A six-year fight over equal pay that had pitted key members of the World Cup-winning United States women’s soccer team against their sport’s national governing body ended on Tuesday morning with a settlement that included a multimillion-dollar payment to the players and a promise by their federation to equalize pay between the men’s and women’s national teams.
Under the terms of the agreement, the athletes — a group comprising several dozen current and former women’s national team players — will share $24 million in payments from the federation, U.S. Soccer. The bulk of that figure is back pay, a tacit admission that compensation for the men’s and women’s teams had been unequal for years.
Perhaps more notable than the payment, though — at least, for the players — is U.S. Soccer’s pledge to equalize pay between the men’s and women’s national teams in all competitions, including the World Cup, in the teams’ next collective bargaining agreements. That gap was once seen as an unbridgeable divide preventing any sort of settlement; if it is closed by the federation in ongoing negotiations with both teams, the change could funnel millions of dollars to a new generation of women’s players.
The settlement is contingent on the ratification of a new contract between U.S. Soccer and the players’ union for the women’s team. When finalized, it will resolve all remaining claims in the gender discrimination lawsuit the players filed in 2019.
For U.S. Soccer, the settlement is an expensive end to a yearslong legal fight that had battered its reputation, damaged its ties with sponsors and soured its relationship with some of its most popular stars, including Alex Morgan, Megan Rapinoe and Carli Lloyd. U.S. Soccer was under no obligation to settle with the women’s team; a federal judge in 2020 had dismissed the players’ equal pay arguments, stripping them of nearly all of their legal leverage, and the players’ appeal was not certain to succeed.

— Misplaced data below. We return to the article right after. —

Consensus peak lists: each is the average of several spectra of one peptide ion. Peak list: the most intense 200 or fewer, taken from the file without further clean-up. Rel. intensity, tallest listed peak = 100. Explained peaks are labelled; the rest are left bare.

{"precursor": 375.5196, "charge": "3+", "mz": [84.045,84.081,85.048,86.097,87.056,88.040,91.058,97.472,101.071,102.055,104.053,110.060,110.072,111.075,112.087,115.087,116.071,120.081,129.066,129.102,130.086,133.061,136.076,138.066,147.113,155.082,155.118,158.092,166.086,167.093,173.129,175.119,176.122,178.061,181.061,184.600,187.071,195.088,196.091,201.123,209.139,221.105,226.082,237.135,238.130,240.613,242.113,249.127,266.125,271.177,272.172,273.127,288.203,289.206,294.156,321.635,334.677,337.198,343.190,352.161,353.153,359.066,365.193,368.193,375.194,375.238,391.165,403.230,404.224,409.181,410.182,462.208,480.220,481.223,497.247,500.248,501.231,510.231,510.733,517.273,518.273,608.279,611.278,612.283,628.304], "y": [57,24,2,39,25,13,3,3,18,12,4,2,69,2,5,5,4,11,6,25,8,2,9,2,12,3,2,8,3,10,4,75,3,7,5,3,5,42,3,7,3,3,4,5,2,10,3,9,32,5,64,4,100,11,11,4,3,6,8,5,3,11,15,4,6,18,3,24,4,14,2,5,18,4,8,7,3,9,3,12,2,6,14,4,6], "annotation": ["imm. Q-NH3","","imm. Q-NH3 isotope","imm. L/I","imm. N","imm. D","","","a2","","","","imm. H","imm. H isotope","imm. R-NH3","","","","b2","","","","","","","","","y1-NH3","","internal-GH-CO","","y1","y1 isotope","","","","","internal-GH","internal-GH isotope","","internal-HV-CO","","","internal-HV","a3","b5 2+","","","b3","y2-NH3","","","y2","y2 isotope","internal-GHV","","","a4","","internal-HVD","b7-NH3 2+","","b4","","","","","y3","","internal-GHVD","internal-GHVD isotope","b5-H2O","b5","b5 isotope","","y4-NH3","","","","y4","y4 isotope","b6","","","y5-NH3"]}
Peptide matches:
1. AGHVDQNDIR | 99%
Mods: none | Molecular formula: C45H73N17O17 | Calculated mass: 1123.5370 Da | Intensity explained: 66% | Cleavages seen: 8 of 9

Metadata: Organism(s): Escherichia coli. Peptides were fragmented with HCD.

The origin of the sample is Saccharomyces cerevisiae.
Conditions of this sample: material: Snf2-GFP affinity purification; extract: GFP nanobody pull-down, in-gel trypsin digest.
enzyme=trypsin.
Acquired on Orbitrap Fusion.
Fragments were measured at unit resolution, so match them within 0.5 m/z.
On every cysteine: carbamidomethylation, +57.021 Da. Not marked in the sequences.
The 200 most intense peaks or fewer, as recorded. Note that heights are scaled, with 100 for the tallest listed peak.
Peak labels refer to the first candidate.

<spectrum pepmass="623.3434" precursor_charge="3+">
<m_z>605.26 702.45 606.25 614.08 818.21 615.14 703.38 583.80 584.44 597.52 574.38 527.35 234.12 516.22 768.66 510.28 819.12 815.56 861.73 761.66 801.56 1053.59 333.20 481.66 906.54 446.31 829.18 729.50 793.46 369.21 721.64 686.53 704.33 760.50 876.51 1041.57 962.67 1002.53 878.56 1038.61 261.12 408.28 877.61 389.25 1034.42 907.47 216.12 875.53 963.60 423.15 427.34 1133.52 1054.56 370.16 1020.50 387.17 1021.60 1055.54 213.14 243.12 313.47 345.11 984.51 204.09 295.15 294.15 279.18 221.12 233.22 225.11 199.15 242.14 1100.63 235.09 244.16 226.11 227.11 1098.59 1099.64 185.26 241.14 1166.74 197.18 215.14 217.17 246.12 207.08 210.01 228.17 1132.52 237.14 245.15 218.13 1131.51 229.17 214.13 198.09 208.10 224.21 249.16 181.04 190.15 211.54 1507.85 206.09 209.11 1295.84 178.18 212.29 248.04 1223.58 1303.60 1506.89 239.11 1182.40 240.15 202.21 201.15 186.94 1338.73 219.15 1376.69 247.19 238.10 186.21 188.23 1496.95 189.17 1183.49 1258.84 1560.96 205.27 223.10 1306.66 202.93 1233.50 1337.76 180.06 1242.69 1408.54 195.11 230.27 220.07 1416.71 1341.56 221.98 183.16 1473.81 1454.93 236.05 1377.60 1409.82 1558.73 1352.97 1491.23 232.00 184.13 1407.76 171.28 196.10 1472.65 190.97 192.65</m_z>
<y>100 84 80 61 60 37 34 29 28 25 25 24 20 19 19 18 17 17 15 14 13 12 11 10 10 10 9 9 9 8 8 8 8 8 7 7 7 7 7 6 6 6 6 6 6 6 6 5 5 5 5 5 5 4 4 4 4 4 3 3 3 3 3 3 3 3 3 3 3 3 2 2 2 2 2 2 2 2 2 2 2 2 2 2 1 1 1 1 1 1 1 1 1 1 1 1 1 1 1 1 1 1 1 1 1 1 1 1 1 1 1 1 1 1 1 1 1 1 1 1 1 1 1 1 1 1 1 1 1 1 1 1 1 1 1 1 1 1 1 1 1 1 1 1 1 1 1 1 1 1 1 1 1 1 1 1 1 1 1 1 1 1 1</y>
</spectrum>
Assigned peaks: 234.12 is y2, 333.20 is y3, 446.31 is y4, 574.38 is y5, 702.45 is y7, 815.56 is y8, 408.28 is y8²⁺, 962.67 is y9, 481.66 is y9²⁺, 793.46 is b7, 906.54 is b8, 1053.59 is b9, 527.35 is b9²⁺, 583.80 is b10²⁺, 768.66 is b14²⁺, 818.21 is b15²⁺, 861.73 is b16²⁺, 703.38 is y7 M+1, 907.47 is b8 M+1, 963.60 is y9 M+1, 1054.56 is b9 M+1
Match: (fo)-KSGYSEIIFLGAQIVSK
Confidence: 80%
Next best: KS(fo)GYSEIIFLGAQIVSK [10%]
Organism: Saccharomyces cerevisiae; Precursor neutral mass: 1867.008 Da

For that reason, the settlement represents an unexpected victory for the players: Nearly two years after losing in court in one devastating ruling, they were able to extract not only an eight-figure settlement but also a commitment from the federation to enact the very reforms the judge had rejected.
In exchange for the payout and U.S. Soccer’s pledge to address equal pay in future contracts with its two marquee teams, the women’s players agreed to release the federation from all remaining claims in the team’s gender discrimination lawsuit.
That could take months. The men’s and women’s team already have held joint negotiating sessions with U.S. Soccer, but to make the deal work — the federation is seeking a single collective bargaining agreement that covers both national teams — the men’s players association will have to agree to share, or surrender, millions of dollars in potential World Cup payments from FIFA, world soccer’s governing body. Those payments, set by FIFA and exponentially larger for the men’s World Cup than the corresponding women’s tournament, are at the heart of the equal pay divide.